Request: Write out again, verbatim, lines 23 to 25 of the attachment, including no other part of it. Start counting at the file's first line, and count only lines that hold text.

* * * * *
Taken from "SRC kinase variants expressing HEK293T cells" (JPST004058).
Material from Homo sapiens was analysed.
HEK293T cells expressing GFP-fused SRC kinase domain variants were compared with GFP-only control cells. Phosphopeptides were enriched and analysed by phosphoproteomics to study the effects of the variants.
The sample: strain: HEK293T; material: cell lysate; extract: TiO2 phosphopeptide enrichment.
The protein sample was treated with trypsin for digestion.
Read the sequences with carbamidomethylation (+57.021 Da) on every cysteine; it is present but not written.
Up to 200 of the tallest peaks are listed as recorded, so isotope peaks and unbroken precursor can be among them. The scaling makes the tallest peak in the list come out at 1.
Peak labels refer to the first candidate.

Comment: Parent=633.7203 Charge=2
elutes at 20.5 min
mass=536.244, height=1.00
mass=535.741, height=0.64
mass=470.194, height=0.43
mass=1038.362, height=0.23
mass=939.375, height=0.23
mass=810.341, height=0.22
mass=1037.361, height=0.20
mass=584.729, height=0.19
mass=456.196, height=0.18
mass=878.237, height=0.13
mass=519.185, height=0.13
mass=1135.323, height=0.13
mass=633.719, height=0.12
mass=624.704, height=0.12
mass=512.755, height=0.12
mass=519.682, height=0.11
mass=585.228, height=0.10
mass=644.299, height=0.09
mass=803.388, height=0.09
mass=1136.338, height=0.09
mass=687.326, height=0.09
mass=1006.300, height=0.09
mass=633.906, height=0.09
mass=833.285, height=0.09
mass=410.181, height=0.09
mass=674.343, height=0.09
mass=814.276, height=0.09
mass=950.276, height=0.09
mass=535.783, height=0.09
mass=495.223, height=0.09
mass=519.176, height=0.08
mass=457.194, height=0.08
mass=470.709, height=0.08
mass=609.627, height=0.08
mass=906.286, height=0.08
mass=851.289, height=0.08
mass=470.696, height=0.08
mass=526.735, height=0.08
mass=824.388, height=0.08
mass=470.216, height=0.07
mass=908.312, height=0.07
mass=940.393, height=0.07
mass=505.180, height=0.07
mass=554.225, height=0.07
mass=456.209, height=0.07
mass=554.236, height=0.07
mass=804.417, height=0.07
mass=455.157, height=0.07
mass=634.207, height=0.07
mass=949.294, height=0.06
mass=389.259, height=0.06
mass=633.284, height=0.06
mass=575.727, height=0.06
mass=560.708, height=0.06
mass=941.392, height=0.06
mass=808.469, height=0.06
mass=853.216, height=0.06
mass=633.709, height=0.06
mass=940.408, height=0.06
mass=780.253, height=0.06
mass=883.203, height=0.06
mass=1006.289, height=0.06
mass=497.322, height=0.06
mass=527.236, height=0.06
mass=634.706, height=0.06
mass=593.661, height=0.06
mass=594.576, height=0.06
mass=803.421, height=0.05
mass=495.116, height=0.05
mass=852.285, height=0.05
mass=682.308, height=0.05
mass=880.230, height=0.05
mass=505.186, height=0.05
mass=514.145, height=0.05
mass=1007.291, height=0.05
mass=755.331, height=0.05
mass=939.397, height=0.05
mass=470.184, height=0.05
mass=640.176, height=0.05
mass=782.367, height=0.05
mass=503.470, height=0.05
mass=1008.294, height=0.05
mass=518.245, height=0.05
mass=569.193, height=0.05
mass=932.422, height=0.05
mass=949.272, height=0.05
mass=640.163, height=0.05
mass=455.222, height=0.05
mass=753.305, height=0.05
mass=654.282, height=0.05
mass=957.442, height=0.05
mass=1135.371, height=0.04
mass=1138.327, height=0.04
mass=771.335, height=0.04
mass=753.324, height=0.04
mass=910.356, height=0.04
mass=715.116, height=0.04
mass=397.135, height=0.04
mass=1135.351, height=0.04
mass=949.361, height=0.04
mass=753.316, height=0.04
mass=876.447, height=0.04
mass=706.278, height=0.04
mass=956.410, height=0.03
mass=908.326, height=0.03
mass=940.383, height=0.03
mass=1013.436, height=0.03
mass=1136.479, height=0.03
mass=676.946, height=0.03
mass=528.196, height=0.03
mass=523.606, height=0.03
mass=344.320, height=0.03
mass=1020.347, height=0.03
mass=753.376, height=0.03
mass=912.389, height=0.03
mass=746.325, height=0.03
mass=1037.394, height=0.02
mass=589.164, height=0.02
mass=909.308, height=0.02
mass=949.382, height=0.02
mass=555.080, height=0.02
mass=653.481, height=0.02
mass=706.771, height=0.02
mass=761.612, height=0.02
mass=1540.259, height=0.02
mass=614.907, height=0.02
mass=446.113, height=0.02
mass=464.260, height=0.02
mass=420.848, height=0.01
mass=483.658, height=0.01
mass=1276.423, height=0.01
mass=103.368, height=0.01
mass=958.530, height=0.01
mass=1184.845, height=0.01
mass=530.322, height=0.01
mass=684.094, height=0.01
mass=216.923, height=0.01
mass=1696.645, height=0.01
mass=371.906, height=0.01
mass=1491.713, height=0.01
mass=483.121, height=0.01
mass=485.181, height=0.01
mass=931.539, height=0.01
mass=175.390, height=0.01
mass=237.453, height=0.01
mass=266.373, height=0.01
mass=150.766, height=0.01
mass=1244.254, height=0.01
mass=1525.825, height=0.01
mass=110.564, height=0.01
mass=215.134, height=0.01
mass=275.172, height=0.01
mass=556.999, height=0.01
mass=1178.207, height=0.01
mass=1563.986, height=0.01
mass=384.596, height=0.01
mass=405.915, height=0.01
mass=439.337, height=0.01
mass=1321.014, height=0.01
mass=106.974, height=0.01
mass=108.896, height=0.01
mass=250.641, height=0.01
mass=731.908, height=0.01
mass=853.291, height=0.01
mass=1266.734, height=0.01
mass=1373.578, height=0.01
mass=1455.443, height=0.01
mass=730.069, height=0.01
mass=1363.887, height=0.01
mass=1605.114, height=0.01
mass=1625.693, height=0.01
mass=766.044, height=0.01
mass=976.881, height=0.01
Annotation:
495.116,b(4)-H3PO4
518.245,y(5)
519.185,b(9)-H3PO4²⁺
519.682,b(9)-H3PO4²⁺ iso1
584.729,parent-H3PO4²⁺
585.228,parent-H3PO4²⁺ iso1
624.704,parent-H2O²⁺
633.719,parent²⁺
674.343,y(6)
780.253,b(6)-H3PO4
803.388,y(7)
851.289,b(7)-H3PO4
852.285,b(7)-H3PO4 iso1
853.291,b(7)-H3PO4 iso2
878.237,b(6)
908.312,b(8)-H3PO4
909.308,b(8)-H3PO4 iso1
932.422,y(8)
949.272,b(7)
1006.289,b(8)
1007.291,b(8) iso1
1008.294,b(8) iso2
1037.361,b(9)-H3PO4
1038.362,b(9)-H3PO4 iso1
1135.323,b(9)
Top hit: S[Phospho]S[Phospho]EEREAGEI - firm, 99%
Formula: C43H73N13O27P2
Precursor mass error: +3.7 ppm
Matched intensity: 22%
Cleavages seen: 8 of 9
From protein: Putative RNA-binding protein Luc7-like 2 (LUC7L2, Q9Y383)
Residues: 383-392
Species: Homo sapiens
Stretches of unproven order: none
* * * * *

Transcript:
mass=633.719, height=0.12
mass=624.704, height=0.12
mass=512.755, height=0.12